Yesterday's Magazette

8 – Kissin’ Cousins

REFLECTIONS:

Kissin’ Cousin

By Madonna Dries Christensen

In a hazy vignette from early childhood, my same age cousin tap dances on a tabletop, her blonde curls bouncing, giving me jealousy pangs at the attention she’s garnering. She wears black patent leather Mary Jane slippers and her white anklets have ruffles. “Another Shirley Temple,” someone says. I can’t imagine now that I even knew who Shirley Temple was (I was four and we lived on an Iowa farm), but from the way the name was spoken I must have gleaned something magical about her.
No doubt about, it, the adorable blonde moppet had the magic touch. But as I grew older I identified more with Margaret O’Brien than with Dimpled Temple. Unlike Princess Shirley in her frilly starched dresses and bouncing pipe curls, Margaret was a commoner. Dark-eyed, dark haired, gapped toothed, freckled, and wearing cotton dresses or overalls, she would have blended into my neighborhood. Shirley? Not so much. My mother used to say that Margaret O’Brien and actor Pat O’Brien were her cousins (her mother’s maiden name was O’Brien). Although it wasn’t true, I liked to think of Margaret as a shirttail relative. I might have even boasted of it to friends.

Born Angela Maxine O’Brien on January 15, 1937 in San Diego, California, her first role lasted one minute, in Babes On Broadway (1941). Seems like hardly enough time to be noticed, but she caught the attention of producers and directors. Her first starring role was Journey For Margaret (1942), from which she adopted the name Margaret and made it legal. Her role as the bratty but beguiling Tootie in Meet Me In St. Louis (1944) won her an Academy Award as Outstanding Child Actress. After her Oscar was stolen by a household maid who fled town, the Academy replaced the statuette. Many years later, two antique dealers found the original award at a flea market and when they realized it was authentic, they returned it to O’Brien.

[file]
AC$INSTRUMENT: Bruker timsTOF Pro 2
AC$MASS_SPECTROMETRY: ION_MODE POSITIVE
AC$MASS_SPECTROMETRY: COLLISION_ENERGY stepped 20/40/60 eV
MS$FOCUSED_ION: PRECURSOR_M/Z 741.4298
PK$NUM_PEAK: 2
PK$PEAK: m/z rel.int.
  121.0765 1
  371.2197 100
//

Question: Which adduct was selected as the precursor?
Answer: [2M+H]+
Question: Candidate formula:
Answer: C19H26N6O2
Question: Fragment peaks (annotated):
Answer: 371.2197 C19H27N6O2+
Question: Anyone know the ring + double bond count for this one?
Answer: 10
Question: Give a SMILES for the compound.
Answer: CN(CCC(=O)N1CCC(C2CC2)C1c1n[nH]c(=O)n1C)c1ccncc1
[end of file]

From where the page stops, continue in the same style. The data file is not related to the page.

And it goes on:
I’m a sucker for a Margaret O’Brien film (keep the tissues handy). Adept at laying on the drama, the child gave memorable performances in Our Vines Have Tender Grapes (1945), Tenth Avenue Angel (1948), The Secret Garden (1949), as Beth in Little Women (1949), and dozens of other movies. Although the irresistible tyke became a money machine for MGM and she amassed a personal fortune, she did not fare well as an adolescent. She retired from the screen at the tender age of fourteen. Temple lasted until her early twenties before bowing out gracefully.

Both stars developed into mature, dignified women who, if they made news, it was for something admirable. While Temple dropped show business all together, and dabbled in politics, O’Brien had a quiet but steady career on television and on the dinner theater circuit. Married twice, she has one daughter. In 1996, she received the Women’s International Center Living Legacy Award. In 2006, she received a Lifetime Achievement Award from the SunDeis Film Festival at Brandeis University. Today, at 71, she appears in the occasional television movie or program.

While many former child stars reminisce with negativity about those early years, O’Brien says she loved every minute of it. She concedes that Shirley Temple was a cut above other child actors of that era, but she claims the title of Best Crier. She illustrates her point with this story. When a director prompted her, at age six, to please gush some tears, she innocently asked, “Do you want the tears to run all the way down my cheeks or should I stop them halfway down?”

Now that’s a pro. That’s my cousin Margaret.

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